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Adapted from Corporate Practice Portfolio Series No. 103A, Corporate Compliance: Practice Tools for Your Program, by Suzanne Rich Folsom, Senior Vice President and General Counsel, Philip Morris International Inc., et al.
Subsidiaries, branch offices and joint ventures create unique challenges for a company's compliance program, particularly if the affiliate is located in a foreign jurisdiction. Many Foreign Corrupt Practices Act enforcement actions have resulted from misconduct by foreign subsidiaries or representatives of a foreign subsidiary, often without material evidence that the parent company was aware of the illegal conduct. Therefore, companies have a strong incentive to instill effective compliance programs into their subsidiaries.
Compliance should be carefully considered before a subsidiary is ever established. The newly acquired subsidiary must comply with local laws, including laws related to local ownership, capital contributions, founding documentation and management composition. The corporate form selected for the subsidiary may affect the compliance obligations of the parent.
With the subsidiary established, the parent company must ensure that the compliance culture of the parent is passed down to subsidiary employees through a well-planned code of ethics and business conduct, company policies and training. Compliance training must encourage the subsidiary's employees to embrace the parent's compliance culture. Particularly in jurisdictions without a strong rule of law, it can be difficult to ensure that the subsidiary employees incorporate compliance into their workplace culture.
One way to encourage global employee acceptance of the parent company's compliance culture is to market the compliance program on a global scale. Such marketing efforts generally begin with a companywide code of conduct establishing a core understanding of ethical business requirements across the company. The code of conduct and key compliance policies should be modified as required to comply with local laws, business requirements and customs. However, the goal should be to keep the core compliance documents as consistent as possible throughout all subsidiaries.
Another effective tool for the compliance professionals in the parent company to establish a culture of compliance within a subsidiary is to develop local employee contacts in the key departments of the subsidiary. Simple differences like sending compliance emails through a local employee, rather than from the distant parent company, can encourage employee buy-in to the program. Also, well-trained local connections can stay abreast of changes in local laws, keeping both the parent and the subsidiary in compliance.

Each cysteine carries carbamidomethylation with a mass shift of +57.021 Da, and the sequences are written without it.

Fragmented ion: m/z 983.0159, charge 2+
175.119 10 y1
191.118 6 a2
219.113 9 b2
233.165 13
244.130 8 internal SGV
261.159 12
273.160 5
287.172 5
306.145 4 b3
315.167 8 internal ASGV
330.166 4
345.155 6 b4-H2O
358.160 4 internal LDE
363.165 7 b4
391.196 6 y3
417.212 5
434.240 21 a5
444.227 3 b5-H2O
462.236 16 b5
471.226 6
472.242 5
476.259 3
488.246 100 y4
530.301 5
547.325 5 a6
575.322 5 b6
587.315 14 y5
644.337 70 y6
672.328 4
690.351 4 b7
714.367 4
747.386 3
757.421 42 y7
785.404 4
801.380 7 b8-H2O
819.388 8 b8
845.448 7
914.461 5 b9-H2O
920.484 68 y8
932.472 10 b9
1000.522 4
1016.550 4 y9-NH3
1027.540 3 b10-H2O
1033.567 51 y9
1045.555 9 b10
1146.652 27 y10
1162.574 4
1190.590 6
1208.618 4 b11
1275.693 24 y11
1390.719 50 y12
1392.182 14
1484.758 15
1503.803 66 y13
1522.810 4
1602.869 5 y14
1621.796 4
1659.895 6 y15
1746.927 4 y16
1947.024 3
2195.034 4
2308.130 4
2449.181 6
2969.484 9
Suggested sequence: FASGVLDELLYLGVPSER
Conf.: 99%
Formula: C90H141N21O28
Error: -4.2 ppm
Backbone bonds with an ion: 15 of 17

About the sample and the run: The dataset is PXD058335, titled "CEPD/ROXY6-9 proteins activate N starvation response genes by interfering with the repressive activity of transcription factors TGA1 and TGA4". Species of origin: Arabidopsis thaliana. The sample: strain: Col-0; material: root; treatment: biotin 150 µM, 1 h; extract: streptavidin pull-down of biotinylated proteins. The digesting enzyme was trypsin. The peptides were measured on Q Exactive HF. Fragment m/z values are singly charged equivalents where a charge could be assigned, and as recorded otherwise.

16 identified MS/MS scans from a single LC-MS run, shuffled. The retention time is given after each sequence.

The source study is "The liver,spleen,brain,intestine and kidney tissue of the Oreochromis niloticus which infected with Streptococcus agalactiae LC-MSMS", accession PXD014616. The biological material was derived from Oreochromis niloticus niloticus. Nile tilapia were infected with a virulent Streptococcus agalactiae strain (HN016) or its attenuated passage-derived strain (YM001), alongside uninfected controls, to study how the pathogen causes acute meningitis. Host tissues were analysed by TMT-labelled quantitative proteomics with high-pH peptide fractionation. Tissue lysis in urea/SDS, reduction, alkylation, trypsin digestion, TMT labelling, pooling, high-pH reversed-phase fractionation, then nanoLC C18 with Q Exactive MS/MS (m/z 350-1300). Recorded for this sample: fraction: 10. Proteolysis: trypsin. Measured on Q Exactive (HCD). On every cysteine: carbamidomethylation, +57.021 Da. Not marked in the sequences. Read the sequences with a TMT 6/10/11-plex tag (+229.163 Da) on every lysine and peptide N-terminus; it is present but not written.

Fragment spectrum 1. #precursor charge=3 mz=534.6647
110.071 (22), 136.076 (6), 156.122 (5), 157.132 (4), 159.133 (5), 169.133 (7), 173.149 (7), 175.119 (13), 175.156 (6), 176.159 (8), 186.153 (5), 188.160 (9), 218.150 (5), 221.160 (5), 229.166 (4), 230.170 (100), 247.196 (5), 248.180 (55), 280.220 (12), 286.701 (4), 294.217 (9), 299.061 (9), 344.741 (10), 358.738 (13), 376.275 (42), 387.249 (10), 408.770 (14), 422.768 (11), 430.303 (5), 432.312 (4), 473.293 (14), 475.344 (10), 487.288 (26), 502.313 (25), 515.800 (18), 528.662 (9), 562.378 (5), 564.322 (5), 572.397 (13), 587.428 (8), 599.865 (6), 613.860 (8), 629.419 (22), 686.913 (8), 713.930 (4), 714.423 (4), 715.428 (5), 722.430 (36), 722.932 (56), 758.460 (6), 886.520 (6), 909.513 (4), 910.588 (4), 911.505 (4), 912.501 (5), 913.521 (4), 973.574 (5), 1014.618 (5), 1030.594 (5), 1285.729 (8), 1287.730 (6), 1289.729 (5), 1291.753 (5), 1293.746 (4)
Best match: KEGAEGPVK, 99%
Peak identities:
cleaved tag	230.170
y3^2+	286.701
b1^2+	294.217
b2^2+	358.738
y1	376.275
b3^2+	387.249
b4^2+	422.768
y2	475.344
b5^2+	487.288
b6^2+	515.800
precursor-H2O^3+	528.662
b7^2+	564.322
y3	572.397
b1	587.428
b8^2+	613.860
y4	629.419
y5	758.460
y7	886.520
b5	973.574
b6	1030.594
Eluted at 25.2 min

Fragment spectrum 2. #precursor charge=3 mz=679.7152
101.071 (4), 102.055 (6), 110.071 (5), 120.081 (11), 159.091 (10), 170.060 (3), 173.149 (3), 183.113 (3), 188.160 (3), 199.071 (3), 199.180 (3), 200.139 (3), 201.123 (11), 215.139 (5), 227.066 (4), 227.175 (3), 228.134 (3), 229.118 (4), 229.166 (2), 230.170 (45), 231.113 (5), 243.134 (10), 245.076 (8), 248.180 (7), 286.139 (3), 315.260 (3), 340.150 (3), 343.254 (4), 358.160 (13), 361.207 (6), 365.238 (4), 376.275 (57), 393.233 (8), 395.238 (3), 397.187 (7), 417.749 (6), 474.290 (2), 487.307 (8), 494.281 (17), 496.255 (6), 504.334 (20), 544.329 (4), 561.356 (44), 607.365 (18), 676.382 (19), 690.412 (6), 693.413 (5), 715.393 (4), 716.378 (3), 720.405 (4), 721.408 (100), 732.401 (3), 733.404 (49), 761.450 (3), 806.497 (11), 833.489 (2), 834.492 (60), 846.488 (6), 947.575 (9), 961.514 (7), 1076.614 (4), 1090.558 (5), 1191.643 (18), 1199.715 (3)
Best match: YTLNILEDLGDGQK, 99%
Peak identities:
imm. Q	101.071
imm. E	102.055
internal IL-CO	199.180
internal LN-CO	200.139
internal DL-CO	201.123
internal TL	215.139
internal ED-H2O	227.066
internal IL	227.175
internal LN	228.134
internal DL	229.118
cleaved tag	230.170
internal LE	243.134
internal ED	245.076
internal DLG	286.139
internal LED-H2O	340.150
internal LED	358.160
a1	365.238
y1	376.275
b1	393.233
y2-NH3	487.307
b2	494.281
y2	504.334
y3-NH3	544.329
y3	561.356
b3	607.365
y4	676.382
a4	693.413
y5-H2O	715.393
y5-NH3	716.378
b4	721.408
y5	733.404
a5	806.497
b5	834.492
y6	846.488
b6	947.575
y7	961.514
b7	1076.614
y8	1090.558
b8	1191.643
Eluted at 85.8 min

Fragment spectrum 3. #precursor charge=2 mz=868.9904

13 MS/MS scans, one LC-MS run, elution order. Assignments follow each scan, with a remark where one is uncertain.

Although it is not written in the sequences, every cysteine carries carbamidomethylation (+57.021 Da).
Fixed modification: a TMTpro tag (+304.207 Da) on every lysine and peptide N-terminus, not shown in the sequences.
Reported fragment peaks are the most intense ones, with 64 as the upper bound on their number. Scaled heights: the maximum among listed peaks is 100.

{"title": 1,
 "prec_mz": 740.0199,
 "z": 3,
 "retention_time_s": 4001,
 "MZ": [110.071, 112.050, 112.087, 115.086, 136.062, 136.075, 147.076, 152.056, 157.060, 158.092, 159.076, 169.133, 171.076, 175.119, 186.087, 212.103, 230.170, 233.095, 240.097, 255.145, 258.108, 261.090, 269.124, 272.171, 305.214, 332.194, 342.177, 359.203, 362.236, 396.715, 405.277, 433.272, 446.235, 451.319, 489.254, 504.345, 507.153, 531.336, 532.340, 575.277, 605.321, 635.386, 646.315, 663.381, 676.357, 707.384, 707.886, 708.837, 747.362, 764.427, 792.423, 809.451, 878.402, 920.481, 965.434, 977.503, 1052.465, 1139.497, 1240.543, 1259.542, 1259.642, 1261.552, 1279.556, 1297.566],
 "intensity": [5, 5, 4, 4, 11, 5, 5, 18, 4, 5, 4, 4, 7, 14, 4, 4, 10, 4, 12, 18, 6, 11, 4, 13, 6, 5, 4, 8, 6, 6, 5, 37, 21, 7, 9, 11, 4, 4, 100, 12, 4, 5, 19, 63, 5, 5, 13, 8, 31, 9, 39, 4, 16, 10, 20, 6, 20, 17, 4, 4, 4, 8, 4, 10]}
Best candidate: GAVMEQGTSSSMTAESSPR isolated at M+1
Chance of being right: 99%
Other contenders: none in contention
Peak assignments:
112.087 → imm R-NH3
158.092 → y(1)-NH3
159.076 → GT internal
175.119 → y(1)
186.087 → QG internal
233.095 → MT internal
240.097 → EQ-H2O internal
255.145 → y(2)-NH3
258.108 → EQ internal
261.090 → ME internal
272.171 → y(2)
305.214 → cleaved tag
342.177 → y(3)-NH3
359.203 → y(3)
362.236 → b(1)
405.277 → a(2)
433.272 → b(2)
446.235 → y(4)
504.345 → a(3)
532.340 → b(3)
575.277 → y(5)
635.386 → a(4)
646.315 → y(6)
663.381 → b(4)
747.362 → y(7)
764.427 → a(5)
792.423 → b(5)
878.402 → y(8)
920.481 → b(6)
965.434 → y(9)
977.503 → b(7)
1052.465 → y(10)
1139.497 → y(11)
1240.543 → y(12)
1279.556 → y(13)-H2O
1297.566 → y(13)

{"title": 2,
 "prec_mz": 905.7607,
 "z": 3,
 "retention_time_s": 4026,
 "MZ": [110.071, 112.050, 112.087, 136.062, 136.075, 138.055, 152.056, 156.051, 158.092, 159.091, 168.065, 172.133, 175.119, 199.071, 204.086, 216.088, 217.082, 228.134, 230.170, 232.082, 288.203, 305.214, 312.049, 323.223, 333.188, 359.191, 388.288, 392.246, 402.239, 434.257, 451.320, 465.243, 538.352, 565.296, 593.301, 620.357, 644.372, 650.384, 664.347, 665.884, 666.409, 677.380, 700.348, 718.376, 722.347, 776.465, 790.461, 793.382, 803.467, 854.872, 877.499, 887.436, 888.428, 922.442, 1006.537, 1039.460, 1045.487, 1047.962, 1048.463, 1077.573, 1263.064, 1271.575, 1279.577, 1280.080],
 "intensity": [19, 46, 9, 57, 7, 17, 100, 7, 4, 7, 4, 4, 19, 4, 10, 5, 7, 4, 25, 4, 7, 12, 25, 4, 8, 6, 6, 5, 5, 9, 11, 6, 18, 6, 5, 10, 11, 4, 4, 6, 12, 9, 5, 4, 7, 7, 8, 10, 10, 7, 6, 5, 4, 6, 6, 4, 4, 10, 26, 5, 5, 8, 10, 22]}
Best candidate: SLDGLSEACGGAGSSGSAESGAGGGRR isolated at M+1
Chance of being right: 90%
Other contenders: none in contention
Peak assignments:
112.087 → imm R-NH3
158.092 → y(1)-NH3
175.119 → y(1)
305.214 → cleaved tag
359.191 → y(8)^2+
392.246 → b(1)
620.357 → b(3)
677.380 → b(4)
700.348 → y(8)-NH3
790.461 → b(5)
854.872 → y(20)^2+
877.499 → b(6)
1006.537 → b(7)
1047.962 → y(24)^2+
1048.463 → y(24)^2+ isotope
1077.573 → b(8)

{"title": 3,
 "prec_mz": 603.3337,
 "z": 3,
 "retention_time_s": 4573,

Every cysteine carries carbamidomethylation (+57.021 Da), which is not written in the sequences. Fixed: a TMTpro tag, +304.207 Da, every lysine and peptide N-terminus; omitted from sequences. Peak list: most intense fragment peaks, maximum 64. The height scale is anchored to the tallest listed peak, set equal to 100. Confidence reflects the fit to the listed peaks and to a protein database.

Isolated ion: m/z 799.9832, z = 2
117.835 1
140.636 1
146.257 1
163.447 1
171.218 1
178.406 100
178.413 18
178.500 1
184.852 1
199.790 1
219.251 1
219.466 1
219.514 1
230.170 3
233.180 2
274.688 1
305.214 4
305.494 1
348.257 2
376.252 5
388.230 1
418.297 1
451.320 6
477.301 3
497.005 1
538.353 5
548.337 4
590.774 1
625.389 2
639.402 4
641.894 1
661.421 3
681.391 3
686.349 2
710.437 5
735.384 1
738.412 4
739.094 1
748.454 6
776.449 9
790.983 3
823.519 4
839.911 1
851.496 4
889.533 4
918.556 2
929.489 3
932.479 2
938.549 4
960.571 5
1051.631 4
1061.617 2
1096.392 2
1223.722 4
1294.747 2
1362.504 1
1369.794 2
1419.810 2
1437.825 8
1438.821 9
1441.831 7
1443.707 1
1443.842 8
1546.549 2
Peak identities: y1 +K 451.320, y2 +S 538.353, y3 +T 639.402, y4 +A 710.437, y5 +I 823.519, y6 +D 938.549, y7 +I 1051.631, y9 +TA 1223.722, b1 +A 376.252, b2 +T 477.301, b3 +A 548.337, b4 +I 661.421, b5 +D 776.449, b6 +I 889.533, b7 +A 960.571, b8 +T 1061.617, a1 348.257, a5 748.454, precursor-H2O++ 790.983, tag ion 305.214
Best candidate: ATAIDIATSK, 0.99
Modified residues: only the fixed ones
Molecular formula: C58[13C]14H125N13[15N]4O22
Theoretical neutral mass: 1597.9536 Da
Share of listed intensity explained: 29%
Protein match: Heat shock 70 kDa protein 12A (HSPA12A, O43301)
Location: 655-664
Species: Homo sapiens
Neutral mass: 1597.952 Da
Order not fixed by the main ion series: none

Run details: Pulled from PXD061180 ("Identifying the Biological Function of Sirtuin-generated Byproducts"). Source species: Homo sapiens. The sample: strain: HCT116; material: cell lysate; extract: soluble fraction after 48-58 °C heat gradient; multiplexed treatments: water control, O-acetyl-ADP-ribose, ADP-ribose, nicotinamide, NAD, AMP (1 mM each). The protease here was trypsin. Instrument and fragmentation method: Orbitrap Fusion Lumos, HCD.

Using the global code of conduct as a foundation, the company should develop local policies and procedures that fit the business and culture of the subsidiary. In addition, it is critical to ensure that local management incorporates compliance into its business oversight. Local employees will give more weight to the priorities and incentives of local management than they will give to mandates of a faceless parent company.
It can be difficult to ensure continued adherence to the code of conduct, employee policies, and other compliance best practices during a widespread crisis event such as a natural disaster or pandemic. Clear communication between the parent company's leadership, including participation by the Chief Compliance Officer and general counsel, and the subsidiary's will increase the alignment of changes to corporate policies, procedures and processes.
In addition to training subsidiary employees, the parent company and representative employees working within the subsidiary must become familiar with the local requirements. Compliance requirements in foreign jurisdictions can vary widely. For example, local labor and privacy laws may be more protective of employee rights. The parent company may be hamstrung in its efforts to properly manage subsidiary employees if appropriate data sharing systems and agreements are not established. Expatriate managers, trained in their home jurisdiction, may inadvertently violate local labor laws related to overtime, work hours or employee discipline if they are not properly trained and advised on local requirements.
Establishing an effective subsidiary compliance program by instilling the parent's culture of compliance, while also meeting local requirements, understanding the unique aspects of the subsidiary's business, and respecting the local employees’ culture, takes careful planning and consistent focus.